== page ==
Ogle County celebrates National Drug Court Month


A courtroom is not a place where you expect to find scenes of celebration and tears of joy.  Unless, of course, it is drug court. 

During the month of May, Ogle County New Horizon’s Specialty Court is joining more than 3,000 such programs nationwide in celebrating National Drug Court Month. In 2019 alone, more than 150,000 individuals nationwide who entered the justice system due to addiction will receive life-saving treatment and the chance to repair their lives, reconnect with their families and find long-term recovery. National Drug Court Month is not only a celebration of the lives restored by drug court, it also sends the powerful message that these programs must be expanded to reach more people in need.

  Ogle County New Horizons Drug Court is proudly celebrating its 10th year Anniversary. In 2009, Ogle County New Horizons Drug Court opened its doors with a simple premise:  rather than continue to allow individuals with long histories of addiction and crime to continue to cycle through the justice system at great expense to the public, use the leverage of the court to keep them engaged in treatment long enough to be successful. Since inception Ogle County’s Drug Court has had 36 graduates and 13 current participants. 

Today, drug courts and other treatment courts have proven that a combination of accountability and compassion can not only save lives, but save valuable resources and reduce exorbitant criminal justice costs.

  Joe S., a lifelong Rochelle resident, is an alcoholic and heroin addict. He began using in his early teens.  He has multiple felonies and has been to prison two times. As a non-functioning addict, he was not able to hold down a job so he robbed and hurt people to support his addiction; everyone was his victim.  In January of 2017 he committed his last crime. Facing a prison term of 10-15 years he never expected to be offered a chance to clean up his life by pleading into Drug Court, but his public defender, Kathleen Isley, saw something in him and he was offered the opportunity.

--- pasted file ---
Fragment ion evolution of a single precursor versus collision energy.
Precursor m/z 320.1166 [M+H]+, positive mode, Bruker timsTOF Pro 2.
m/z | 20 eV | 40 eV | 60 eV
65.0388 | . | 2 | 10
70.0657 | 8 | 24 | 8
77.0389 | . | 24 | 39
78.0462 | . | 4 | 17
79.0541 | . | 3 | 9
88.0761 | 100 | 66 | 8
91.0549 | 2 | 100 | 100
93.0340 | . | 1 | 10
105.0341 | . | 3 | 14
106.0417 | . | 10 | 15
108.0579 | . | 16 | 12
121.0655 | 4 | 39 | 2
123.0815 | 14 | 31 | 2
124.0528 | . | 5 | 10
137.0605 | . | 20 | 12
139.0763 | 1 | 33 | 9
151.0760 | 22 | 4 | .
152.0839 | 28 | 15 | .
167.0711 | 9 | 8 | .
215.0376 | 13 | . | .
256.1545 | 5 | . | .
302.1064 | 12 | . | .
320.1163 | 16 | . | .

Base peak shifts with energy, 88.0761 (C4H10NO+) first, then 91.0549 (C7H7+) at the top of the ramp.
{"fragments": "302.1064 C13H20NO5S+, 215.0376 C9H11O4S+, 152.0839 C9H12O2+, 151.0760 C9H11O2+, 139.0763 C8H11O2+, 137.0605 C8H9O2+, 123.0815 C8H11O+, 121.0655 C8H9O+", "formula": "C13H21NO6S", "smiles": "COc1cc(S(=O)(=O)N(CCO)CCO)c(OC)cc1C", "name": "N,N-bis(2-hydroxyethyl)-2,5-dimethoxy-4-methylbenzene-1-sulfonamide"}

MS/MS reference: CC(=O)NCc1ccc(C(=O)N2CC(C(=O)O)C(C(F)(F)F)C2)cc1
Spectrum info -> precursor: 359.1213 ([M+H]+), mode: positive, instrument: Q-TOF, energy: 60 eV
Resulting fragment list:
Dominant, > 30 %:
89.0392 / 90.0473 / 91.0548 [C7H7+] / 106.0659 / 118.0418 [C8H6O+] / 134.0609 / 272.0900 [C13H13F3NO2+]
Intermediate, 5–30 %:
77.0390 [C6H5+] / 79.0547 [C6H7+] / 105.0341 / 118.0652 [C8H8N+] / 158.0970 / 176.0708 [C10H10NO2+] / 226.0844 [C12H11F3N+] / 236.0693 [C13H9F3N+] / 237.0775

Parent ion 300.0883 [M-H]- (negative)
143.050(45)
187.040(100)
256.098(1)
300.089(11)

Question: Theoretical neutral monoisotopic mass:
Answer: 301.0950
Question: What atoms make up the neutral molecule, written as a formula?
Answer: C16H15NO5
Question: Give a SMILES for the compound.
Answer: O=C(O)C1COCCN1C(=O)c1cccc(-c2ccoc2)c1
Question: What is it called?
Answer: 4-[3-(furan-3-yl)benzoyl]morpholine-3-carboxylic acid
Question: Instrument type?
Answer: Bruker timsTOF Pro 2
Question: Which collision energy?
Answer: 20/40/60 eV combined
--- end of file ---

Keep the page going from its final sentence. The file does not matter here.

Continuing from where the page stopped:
Joe graduated from Drug Court in September of 2018. Through the process he was able to stay clean, learn coping skills and most importantly reunite with his family and wife of 15 years. He is clean and sober and is gainfully employed.  He credits his success on his willingness to change, the unwavering support of the Drug Court team and God, his higher power. He gives back by speaking openly about his journey, most recently at the Annual Awareness Dinner at Salt 251 in Rochelle.

  This is just one of thousands of individual stories that demonstrate why treatment courts are so critical in the effort to address addition and related crime. But if you are looking for research, treatment courts have that, too. Numerous studies have found treatment courts reduce crime and drug use and save money. They also improve education, employment, housing, financial stability and family reunification, which reduces foster care placements.

Treatment courts represent a compassionate approach to the ravages of addiction. This year’s National Drug Court Month celebration should signal that the time has come to reap the economic and societal benefits of expanding this proven budget solution to all in need.

 

Pictured from front left are Drug Court Graduates Chris Jones, Maddy Martin and Joe Simms.  From back left are Drug Court team members Brigette Beckman, Brian Peterson, Kathleen Isley, State’s Attorney Eric Morros, Kevin Buss, Stacy Noble, Judge Ben Roe, Illinois State Representative Tom Demmer, Dennis Riley and Brooke Plachno.

 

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